In Marxian economics, the rate of exploitation is the divergence between labor productivity and the wage rate. In Marx's analysis of capitalist development, technological progress yields a higher ratio of constant capital (non-labor inputs) to variable capital (labor inputs), which lowers the demand for labor relative to capital inputs. This causes unemployment that services to exert a downward pressure on wages while productivity per worker rises, thus increasing the rate of surplus value extraction.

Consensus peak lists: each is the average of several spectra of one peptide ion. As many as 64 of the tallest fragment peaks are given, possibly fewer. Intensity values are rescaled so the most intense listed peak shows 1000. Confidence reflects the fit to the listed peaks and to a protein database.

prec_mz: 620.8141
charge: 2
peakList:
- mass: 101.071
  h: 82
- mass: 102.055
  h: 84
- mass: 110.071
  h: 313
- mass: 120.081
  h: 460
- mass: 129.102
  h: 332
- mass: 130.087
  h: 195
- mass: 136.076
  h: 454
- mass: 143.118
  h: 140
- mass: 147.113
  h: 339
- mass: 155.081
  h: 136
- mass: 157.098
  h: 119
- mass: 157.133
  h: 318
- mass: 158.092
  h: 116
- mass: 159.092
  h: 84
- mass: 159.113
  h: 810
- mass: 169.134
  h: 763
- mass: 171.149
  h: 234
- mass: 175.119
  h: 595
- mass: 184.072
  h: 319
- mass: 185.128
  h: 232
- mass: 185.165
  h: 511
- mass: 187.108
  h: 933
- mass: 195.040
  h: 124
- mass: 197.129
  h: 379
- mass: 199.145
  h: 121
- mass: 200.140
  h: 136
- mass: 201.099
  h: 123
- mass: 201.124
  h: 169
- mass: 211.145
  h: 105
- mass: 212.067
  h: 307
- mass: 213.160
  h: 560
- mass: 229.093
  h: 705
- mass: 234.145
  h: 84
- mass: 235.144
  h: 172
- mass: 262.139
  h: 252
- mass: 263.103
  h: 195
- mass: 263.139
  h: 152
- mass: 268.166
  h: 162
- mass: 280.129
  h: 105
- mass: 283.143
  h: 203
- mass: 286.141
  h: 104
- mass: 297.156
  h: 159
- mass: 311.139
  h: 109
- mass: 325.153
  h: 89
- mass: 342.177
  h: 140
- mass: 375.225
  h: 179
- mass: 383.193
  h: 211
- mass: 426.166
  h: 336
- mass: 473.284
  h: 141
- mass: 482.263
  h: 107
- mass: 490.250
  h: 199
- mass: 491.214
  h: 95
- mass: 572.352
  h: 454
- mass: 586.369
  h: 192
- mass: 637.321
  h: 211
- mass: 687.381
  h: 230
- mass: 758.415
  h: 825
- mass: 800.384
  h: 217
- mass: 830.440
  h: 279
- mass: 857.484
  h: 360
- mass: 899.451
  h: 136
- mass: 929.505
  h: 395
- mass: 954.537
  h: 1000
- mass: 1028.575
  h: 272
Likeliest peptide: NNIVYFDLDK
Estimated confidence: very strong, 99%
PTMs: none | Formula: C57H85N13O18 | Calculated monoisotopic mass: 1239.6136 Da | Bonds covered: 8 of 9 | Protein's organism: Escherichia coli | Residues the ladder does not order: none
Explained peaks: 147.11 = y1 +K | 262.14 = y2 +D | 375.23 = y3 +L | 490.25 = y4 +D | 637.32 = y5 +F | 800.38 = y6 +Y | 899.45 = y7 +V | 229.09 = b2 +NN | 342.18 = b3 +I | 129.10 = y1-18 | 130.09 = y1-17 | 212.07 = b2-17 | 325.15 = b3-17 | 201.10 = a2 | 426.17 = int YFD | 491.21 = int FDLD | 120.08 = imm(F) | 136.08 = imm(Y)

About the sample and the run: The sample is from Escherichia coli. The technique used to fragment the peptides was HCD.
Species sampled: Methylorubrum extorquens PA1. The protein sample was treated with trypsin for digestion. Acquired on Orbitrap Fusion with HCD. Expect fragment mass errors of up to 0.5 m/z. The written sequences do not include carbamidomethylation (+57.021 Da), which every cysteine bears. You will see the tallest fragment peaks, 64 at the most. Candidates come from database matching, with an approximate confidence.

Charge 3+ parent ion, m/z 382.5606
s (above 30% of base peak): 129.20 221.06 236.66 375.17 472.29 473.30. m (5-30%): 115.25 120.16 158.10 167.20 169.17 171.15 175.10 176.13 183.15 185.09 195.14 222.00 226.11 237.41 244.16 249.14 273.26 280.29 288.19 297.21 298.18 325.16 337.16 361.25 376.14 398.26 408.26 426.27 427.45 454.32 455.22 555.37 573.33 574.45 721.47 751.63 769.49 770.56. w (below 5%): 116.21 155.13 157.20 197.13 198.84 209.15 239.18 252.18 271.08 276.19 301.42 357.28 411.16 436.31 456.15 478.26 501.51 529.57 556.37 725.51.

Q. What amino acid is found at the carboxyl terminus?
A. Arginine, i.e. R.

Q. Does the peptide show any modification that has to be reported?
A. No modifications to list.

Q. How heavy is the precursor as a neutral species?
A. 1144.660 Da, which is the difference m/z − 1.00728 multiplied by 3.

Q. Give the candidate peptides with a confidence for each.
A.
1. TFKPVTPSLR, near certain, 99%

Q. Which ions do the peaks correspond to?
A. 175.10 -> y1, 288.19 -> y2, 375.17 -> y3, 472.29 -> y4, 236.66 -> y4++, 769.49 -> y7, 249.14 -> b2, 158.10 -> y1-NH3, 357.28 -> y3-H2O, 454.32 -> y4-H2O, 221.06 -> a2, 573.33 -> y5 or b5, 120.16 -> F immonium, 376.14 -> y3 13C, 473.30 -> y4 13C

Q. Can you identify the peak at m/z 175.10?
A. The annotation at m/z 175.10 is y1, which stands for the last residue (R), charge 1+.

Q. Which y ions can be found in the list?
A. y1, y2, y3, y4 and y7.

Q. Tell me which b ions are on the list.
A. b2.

^Grossmann, Volker (January 26, 2001). Inequality, Economic Growth, and Technological Change: New Aspects in an Old Debate. Physica. p. 15. ISBN978-3790813647. As labor productivity rises but wages remain fixed (Marx called the gap between labor productivity and the wage rate the ‘rate of exploitation’), the ‘surplus value’ increases.